'Tis the season to thank your best clients, and gifts are a great way to show your appreciation. Happily, the cost of business gifts is also tax deductible; the IRS permits a maximum deduction of $25 on gift costs per client.
The trick to maximizing this tax deduction is to purchase gifts that cost less than (or close to) $25, but it's not easy to find meaningful gifts at such a low price.
To help, we compiled a list of unique client gifts that cost $50 or less, all of which can be ordered online.
You'll also find instructions on how to claim the cost of client gifts as a tax deduction at the end of this article.
UrbanStems makes sending flowers a quick, easy, and relatively inexpensive process. Seasonal bouquets start at $35 and can be ordered online. Deliveries are made within an hour of purchase.
Note that UrbanStems is still expanding as a business. Delivery is currently limited to Manhattan, Brooklyn, and Washington, DC.
Entrepreneurs love to support other entrepreneurs. Rather than gift an item, consider funding a donation on your client’s behalf. Heifer International allows you to gift an animal in your client’s name to a person in need.
According to the site, gifting an animal is “like giving someone a small business”—the owner can support themselves and their community by selling what the animal produces, like eggs, milk, and wool.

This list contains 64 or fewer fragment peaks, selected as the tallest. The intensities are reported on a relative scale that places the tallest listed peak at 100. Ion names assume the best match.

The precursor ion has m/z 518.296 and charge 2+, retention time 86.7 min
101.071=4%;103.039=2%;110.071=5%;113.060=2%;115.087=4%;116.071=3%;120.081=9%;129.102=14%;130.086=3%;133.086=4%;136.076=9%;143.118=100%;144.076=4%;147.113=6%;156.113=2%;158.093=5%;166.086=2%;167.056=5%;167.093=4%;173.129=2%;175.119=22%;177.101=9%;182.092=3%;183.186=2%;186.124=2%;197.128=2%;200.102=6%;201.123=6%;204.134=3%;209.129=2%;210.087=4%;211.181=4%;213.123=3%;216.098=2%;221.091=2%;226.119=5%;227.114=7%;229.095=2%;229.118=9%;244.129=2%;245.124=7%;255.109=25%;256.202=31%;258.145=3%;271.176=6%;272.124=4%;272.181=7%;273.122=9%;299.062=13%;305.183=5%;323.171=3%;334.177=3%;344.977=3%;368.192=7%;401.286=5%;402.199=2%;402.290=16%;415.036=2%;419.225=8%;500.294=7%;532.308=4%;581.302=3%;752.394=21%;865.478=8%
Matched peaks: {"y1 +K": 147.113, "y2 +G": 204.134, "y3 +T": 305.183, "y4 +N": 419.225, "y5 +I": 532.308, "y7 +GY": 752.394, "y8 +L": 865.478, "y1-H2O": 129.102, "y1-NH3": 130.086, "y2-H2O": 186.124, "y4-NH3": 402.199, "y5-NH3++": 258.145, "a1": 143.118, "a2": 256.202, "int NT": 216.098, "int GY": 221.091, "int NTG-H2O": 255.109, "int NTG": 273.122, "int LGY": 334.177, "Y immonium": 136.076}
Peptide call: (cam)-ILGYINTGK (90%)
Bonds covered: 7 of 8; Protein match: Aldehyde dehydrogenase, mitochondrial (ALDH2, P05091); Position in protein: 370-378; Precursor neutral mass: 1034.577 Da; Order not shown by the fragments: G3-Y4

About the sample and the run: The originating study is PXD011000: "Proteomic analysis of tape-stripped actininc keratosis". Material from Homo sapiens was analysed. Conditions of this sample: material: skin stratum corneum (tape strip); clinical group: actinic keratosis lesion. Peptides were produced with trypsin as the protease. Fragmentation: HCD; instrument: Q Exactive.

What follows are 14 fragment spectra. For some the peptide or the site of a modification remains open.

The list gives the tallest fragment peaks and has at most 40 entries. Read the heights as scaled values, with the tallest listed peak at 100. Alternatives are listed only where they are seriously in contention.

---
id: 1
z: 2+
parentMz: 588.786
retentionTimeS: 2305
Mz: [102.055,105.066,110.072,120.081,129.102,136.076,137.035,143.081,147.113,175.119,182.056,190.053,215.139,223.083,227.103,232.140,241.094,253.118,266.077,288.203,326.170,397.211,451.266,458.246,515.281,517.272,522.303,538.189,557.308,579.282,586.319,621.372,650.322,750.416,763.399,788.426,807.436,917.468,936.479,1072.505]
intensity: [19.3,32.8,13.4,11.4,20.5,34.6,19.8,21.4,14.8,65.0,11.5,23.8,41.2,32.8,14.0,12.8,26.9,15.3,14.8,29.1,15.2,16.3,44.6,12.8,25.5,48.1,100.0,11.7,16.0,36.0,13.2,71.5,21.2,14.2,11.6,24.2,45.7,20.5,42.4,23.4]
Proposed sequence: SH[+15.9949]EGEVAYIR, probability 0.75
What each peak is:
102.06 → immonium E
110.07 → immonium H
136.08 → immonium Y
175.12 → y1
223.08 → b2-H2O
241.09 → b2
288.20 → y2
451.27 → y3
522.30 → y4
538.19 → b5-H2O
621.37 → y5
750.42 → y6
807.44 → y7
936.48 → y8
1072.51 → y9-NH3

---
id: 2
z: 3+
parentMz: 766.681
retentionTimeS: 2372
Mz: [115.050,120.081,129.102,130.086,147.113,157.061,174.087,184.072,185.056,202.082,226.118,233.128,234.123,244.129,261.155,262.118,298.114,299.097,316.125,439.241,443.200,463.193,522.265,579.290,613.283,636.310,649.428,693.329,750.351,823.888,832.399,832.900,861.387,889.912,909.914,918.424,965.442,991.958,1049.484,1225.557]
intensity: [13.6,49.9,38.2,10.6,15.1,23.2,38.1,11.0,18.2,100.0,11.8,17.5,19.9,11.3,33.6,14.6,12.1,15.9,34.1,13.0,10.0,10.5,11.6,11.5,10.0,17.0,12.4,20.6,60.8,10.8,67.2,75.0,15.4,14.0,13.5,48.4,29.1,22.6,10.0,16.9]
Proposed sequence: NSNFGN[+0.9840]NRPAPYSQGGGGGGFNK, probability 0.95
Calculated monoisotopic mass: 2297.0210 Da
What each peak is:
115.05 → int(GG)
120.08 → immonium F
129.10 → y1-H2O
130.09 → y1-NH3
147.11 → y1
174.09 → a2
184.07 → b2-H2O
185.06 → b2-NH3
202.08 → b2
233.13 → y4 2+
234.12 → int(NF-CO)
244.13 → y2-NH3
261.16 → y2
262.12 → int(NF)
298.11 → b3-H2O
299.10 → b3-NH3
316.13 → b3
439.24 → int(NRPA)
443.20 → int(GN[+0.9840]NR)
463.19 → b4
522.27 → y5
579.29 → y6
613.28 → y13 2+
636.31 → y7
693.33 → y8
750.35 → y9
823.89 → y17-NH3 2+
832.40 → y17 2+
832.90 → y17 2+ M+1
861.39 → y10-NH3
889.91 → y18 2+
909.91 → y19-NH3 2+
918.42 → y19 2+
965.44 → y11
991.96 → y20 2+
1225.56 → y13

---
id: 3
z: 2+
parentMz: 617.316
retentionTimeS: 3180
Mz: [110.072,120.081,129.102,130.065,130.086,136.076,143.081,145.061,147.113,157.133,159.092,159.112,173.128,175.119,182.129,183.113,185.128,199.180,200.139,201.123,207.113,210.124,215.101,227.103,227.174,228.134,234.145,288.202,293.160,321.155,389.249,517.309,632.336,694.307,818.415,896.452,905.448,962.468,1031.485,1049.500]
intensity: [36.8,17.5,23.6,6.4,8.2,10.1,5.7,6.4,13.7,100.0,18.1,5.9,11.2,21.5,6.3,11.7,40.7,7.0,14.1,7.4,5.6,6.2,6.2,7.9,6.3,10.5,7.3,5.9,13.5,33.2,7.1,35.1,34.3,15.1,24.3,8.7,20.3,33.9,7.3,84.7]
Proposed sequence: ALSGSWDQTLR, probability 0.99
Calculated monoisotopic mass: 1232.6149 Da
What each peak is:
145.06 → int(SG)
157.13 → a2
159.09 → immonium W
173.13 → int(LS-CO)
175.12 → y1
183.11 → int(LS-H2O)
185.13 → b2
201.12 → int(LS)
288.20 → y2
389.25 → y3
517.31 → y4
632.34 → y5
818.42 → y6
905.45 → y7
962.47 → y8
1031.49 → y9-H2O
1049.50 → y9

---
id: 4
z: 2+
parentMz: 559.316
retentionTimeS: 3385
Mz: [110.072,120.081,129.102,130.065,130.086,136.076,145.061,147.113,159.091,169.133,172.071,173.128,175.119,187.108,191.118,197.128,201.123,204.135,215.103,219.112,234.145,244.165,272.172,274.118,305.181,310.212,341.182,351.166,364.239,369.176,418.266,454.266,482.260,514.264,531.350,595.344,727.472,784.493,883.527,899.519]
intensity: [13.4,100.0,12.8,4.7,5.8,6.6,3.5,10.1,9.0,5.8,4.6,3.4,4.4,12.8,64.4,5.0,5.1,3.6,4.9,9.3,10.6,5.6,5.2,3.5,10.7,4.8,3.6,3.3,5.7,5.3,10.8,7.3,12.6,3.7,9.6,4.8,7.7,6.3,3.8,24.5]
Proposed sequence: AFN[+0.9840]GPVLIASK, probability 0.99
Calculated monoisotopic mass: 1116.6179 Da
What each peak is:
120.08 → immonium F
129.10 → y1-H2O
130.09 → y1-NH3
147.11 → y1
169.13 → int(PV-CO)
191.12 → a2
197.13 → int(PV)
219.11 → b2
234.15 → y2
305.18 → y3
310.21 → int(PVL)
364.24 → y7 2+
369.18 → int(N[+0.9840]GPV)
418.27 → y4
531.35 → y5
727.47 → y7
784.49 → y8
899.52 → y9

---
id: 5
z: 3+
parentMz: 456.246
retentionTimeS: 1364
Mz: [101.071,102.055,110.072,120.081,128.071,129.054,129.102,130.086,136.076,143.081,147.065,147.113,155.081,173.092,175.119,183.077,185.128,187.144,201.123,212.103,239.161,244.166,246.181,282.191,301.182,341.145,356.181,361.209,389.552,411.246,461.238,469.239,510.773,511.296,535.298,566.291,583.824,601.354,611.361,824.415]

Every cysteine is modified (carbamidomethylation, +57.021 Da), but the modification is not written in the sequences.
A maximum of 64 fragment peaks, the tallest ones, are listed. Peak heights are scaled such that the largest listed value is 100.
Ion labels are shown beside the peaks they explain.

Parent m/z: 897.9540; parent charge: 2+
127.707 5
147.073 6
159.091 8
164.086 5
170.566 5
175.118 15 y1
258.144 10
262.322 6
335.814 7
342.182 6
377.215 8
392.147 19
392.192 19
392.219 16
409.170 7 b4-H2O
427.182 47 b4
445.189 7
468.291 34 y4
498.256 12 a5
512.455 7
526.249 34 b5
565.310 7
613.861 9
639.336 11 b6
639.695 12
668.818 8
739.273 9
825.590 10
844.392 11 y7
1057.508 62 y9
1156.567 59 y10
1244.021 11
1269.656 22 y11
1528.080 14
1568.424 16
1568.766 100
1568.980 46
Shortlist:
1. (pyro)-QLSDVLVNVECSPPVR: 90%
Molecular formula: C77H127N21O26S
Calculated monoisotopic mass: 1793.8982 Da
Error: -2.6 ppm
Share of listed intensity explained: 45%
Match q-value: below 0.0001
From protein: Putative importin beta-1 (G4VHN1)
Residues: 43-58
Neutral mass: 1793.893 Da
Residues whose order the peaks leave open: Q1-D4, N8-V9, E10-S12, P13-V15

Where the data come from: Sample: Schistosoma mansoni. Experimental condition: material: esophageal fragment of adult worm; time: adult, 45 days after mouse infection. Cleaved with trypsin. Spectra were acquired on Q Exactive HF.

You can partially or fully fund the purchase of an animal in your client’s name here.
If your client is a dog owner, why not buy something for their pooch? Launched by New York fashionista Melinda Montney, Dog & Co. is an online store that offers a vast collection of unique, stylish dog products, many of which are under $50.
How to Deduct the Cost of Client Gifts
Now that you have a few ideas about what to buy your clients, let’s look at how you can claim the cost of client gifts as a tax deduction.
Per Gift Dollar Limit
Note that you can deduct no more than $25 for business gifts you give directly or indirectly to each person during your tax year. Additionally, if you purchase a gift for a customer’s family member, it will also count as part of that same $25 limit (remember, the $25 deduction limit is "per gift, per client"). Similarly, if you and your spouse both give gifts to the same customer, you are treated as a single taxpayer and your combined purchases are subject to the $25 limit.
Incidental costs are not subject to the gift limit. Examples of incidental costs include packaging, insurance, shipping, and engraving the gift. As long as they don’t add any substantial value to the gift, you can deduct the entire cost of incidentals as a separate business expense.
Happy holidays, and happy gifting. For more tax, bookkeeping, and accounting support, check out the Bench Syllabus.